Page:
The matter is also expected to be debated by the MCC's World Cricket Committee at its second meeting of 2012 which is to be held at Lord’s next Monday and Tuesday.  Its last meeting was held in Perth in January (PTG 885-4315/4318, 11 January 2012).


Monday, 13 August 2012    



[PTG 976-4731]


The Marylebone Cricket Club's (MCC) World Cricket Committee (WCC), which is made up of individuals with a great deal of experience at the highest levels of the game, is to consider a range of cricket-related issues during its meeting at Lord's today and tomorrow.  The agenda for what will be the WCC's thirteenth meeting has not been released, however, matters such as corruption, the use and operation of technology, Tests in general and day-night ones in particular, are likely to be on the list.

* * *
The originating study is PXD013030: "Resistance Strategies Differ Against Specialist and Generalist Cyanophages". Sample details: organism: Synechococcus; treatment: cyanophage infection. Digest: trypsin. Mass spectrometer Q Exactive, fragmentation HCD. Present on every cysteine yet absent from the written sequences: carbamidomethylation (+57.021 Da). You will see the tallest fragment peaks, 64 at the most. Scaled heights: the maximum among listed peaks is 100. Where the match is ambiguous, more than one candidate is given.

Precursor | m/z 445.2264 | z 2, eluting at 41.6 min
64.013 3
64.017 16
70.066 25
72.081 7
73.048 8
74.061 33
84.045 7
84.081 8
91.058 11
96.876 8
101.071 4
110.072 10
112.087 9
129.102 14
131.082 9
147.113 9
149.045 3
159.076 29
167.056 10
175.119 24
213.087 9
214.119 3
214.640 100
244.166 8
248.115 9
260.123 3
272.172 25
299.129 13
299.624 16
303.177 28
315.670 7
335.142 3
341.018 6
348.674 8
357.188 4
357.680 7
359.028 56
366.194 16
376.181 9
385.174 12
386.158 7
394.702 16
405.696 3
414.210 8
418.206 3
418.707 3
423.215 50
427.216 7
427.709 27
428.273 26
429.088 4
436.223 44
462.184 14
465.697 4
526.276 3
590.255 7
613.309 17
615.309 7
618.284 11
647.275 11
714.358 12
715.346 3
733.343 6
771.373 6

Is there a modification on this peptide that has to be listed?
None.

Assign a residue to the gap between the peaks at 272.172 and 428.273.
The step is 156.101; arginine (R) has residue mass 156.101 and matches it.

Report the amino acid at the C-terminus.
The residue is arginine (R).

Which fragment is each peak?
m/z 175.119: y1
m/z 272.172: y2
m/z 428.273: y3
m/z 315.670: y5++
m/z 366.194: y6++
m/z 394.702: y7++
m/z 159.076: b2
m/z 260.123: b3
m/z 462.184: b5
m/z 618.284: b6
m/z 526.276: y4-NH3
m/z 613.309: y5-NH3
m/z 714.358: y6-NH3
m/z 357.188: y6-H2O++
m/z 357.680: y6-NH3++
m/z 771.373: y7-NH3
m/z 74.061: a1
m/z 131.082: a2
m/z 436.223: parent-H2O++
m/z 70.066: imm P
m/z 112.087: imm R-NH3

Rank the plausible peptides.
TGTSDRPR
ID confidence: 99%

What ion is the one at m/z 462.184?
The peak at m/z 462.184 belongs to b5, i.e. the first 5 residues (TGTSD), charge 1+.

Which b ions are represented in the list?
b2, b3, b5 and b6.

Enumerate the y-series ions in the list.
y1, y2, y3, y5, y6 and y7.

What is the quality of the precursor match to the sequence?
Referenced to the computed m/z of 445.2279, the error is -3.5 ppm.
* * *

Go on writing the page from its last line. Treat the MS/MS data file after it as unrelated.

The MCC defines the WCC's aims as: "to debate all matters in the interests of cricket and cricketers; to consider at all times the balance of the contest between bat and ball and to assist [the] MCC's custodianship of the Laws of the Game; to protect the Spirit of Cricket; and, to be sure that governing body decisions never put cash or country interests before the good of the game".  The group is also required to "conduct research, particularly into technological advances and bio-mechanical elements of the game and its players", the MCC providing the funding for such work. 


At its last meeting in January in Cape Town, the key focus of WCC discussions was corruption, and a range of recommendations were put forward to address the issue, amongst them: lifetime bans for those found to be involved in such activity; the potential use of lie detectors; investigations of any "unexplained wealth" shown by players; and the education of players (PTG 885-4315, 11 January 2012).